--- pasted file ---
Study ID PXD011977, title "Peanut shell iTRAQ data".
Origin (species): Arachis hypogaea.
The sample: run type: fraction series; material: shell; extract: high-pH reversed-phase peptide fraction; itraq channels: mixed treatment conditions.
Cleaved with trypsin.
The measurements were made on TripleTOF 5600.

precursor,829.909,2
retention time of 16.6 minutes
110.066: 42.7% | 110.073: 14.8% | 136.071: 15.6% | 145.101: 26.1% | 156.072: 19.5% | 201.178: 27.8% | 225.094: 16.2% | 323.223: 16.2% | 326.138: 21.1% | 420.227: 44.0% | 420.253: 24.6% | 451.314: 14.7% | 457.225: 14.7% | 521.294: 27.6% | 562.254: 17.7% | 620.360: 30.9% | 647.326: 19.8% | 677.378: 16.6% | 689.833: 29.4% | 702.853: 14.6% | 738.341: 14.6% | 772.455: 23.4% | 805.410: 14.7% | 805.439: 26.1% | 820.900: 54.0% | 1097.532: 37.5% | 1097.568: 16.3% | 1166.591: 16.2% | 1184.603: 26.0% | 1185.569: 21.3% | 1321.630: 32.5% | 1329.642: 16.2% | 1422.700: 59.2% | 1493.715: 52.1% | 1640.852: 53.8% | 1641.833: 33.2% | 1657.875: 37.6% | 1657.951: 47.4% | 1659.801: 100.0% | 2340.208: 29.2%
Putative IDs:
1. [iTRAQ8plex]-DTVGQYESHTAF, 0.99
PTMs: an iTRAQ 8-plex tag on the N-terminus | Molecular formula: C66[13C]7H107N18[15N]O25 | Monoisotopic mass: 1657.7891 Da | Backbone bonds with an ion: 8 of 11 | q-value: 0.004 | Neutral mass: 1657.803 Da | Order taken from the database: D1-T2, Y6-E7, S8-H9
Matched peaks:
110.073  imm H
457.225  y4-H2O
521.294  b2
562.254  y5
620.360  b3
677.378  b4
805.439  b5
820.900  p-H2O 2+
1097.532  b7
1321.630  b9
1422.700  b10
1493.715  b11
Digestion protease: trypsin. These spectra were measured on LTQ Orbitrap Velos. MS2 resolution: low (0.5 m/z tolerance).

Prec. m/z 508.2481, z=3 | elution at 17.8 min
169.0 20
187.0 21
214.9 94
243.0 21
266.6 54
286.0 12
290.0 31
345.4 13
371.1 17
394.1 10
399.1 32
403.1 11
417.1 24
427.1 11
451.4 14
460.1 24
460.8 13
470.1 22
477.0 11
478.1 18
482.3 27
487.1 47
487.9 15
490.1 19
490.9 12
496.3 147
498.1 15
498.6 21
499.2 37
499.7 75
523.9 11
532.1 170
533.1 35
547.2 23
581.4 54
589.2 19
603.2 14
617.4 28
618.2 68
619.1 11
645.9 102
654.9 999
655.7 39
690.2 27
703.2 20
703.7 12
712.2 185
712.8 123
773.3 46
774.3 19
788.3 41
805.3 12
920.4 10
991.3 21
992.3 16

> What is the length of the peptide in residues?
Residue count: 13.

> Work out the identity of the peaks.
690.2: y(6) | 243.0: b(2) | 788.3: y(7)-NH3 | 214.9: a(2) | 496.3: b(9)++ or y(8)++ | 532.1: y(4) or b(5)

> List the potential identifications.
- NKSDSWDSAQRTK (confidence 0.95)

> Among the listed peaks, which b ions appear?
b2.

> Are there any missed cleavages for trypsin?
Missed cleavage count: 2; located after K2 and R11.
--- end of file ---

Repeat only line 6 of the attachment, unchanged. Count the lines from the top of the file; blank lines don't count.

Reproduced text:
precursor,829.909,2